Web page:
Simba SC duality failing its finances, administration plus player recruitment

By Guardian Correspondent , The Guardian
Published at 11:26 AM Apr 15 2024
Simba SC winger Saidi Ntibazonkiza (L) negotiates his way past Mashujaa FC defender, Mpoki Mwakinyuke, in a CRDB Federation Cup Round of 16 match in Kigoma last week. Mashujaa FC edged Simba SC 6-5 in spot kicks to make it to the showdown last eight.

SOUL searching is proceeding apace at Simba SC following its relatively poor showing in the 2023/24 CAF Champions League quarterfinal’s home and return matches with Al Ahly, and how it was bundled out on penalties in Round of 16 of the renamed CRDB Bank Federation Cup tourney by a far off regional club, Mashujaa FC.

Based on that exploit, the Kigoma side had in a sense belatedly earned on the pitch what they took up as their name, as they were now real heroes before a home crowd at the Lake Tanganyika Stadium at the ‘railway end point’ of Kigoma.

That also put away the famed Ali Kiba song that sings praises of the now-paled former league champions, derailed from the title chase.

Plenty was being said on the issue and it reflected the framework of running the club that has now lasted about six years, and some observers worry it may go the way another sponsor left the club and started a fairly successful enterprise, Azam FC. 

It is something that can be considered a constitutional issue, in the sense that the role of the sponsor is redefined as that of an investor, but where he has little power over how the club is run. He has to convince a lot of people of any decision.

This much, the supposed investor ended his day-to-day presence in the club and has in the past year been provided with the presumptive title of honorary president of the club.

What is now being observed is that since he left the chairmanship of the club, little is going forward, it has largely lived on its past glories and to an extent even its past registrations.

It earned respect in Africa in being recognized as one of the 10 best clubs in the CAF Champions League, respect that it lived up to in reaching the quarterfinals of the tourney, despite crashing out disappointingly.

There was a fairly spirited debate at the time that the side had qualified for the quarterfinals and an interview was conducted with the sponsor-cum-investor, who cited his ‘purchasing’ of the club as one of the most significant things he has done in life.

Pundits were putting that affirmation to exhaustive questioning while irate fans sought detailed explanations from their leaders if the club was ‘sold’, already.

To be frank, that is indeed the case as the club adopted a business model and accepted Mohammed Dewji 'Mo' as an investor.

It is an exploitative Public Private Partnership (PPP) whereby the investor puts in nearly everything and the others prize themselves with membership cards, and TV rights, for which they have 51pc shareholding. Regulators dictated this formula to end dissent.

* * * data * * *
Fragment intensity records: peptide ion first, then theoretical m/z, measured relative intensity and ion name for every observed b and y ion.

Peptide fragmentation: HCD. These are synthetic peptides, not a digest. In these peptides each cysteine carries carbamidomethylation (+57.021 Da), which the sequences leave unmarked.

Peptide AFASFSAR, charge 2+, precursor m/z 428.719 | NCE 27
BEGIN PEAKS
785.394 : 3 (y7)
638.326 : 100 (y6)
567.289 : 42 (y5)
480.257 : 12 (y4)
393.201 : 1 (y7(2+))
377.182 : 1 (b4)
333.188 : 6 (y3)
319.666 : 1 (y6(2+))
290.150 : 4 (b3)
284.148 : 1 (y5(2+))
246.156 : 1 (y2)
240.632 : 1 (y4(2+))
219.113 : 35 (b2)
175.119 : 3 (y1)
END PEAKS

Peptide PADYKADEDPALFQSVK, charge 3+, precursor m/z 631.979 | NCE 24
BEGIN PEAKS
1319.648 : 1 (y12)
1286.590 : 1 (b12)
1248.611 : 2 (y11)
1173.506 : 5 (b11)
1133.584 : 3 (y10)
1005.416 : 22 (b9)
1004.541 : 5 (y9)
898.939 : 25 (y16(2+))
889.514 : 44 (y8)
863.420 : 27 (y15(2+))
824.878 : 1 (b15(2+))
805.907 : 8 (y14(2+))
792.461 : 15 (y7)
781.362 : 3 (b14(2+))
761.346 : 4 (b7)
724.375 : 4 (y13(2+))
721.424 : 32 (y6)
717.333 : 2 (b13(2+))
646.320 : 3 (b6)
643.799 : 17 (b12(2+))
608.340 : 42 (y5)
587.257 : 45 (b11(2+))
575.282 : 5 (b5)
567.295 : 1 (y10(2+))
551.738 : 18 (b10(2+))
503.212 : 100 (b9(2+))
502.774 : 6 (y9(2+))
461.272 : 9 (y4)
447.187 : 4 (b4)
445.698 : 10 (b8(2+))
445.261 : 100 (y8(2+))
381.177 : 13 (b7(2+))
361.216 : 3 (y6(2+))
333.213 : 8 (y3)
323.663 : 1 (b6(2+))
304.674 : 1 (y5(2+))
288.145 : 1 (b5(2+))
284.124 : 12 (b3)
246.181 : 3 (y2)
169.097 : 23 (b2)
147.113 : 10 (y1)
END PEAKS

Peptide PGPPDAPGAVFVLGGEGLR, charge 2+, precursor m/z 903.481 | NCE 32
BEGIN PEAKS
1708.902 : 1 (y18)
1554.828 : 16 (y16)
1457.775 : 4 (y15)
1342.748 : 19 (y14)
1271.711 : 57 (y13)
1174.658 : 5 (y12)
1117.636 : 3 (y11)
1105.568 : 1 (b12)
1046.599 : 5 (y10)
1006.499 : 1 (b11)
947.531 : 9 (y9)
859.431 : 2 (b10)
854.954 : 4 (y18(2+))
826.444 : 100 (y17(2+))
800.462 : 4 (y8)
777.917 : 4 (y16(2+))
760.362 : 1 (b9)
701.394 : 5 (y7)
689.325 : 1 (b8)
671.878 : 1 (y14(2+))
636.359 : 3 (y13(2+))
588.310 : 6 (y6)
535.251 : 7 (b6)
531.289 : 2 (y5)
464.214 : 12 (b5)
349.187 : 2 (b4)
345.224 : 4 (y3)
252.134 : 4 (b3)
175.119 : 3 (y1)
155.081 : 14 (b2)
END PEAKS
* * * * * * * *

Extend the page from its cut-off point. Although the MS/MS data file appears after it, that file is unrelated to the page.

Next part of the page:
The club spokesman did his best to disavow the idea that the club had indeed been ‘sold’ already, which means placing Mo in his right place, as an investor in the business model and not owner.

He made an energetic effort to credit billionaire Mo with the vision that had driven the club to an honorable mention in African football.

That much was not in debate in the first place, it is easily acknowledged without either a visible grudge or hesitance, even as the basic question remained far from answered.

So, was the billionaire mistaken to say he had bought the club?

Disproving this claim is what may cost the club its prospects for the near future, as the sponsor is compelled to share honours with anonymous, penniless individuals who wish that he simply brings in the money and they run the club.

But as he has a 49 percent share of what looks like a company, he appoints his representatives to form a board on which the majority shareholders either appoint or elect what is known as leadership – even if they aren’t the real decision-makers.

The sponsor has placed a limit to his commitment to the club, as they don’t want to give it to him, and the result is wide unmet expectations; the two sides are left to tussle, they share up the cash provided and their registrations remain lackluster; the investor isn’t pushing best decisions.

That is what is ailing the club right now, as they have placed a limit on the ability of the sponsor to identify with the club as ownership, and, in that manner, he has placed a limit on the dispensation of cash for club interest.

They want him to go further and ensure capable registration and perhaps a dimension of either motivation or cohesion at other levels, but they will get none of that.

Club fans and even pundits are nearly unanimous that the problem is the sponsor, that is, the investor; they have no idea that in hurting his feelings as to purchasing the club, he is compelled to be pocket-shy.

One can even hear someone in the shadows saying ‘Why not,’ that is, must he be left to brag that he has purchased the club for him to release the cash needed to build the club?

That is a rather immature question that takes the billionaire’s cash for granted and fails to notice that club members’ failure to accept the sponsor as overall boss at the club has its costs.

He does not need a board split into two and a double-tongued management, a diarchy of leadership that reflects an underlying dichotomy.

Club members need to grasp that the Mo Foundation works for the club; it can manage it as with their archrivals next street, to astonishing outcomes.